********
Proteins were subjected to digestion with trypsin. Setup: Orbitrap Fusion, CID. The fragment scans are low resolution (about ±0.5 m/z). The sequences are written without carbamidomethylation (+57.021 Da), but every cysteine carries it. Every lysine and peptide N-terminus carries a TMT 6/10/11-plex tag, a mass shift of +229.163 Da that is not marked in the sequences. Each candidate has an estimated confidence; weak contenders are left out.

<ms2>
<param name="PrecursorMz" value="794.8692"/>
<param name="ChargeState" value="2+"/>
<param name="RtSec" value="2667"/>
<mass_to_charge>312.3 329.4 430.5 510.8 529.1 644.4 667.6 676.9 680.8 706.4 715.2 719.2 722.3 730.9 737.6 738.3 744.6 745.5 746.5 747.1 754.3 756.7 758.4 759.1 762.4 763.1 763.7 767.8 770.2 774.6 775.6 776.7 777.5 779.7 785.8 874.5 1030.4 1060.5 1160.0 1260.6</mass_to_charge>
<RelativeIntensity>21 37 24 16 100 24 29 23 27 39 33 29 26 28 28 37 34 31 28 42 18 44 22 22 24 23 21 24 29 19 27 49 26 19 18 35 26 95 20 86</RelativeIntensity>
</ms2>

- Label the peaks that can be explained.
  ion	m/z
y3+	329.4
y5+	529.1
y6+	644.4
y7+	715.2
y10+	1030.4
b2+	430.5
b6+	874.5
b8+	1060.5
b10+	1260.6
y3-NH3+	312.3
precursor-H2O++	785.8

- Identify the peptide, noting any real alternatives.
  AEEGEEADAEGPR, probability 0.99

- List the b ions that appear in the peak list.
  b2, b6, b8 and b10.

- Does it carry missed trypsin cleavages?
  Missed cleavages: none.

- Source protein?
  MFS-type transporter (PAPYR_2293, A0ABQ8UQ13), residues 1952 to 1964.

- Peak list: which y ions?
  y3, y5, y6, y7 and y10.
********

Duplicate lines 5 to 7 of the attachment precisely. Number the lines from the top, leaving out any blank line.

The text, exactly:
<param name="RtSec" value="2667"/>
<mass_to_charge>312.3 329.4 430.5 510.8 529.1 644.4 667.6 676.9 680.8 706.4 715.2 719.2 722.3 730.9 737.6 738.3 744.6 745.5 746.5 747.1 754.3 756.7 758.4 759.1 762.4 763.1 763.7 767.8 770.2 774.6 775.6 776.7 777.5 779.7 785.8 874.5 1030.4 1060.5 1160.0 1260.6</mass_to_charge>
<RelativeIntensity>21 37 24 16 100 24 29 23 27 39 33 29 26 28 28 37 34 31 28 42 18 44 22 22 24 23 21 24 29 19 27 49 26 19 18 35 26 95 20 86</RelativeIntensity>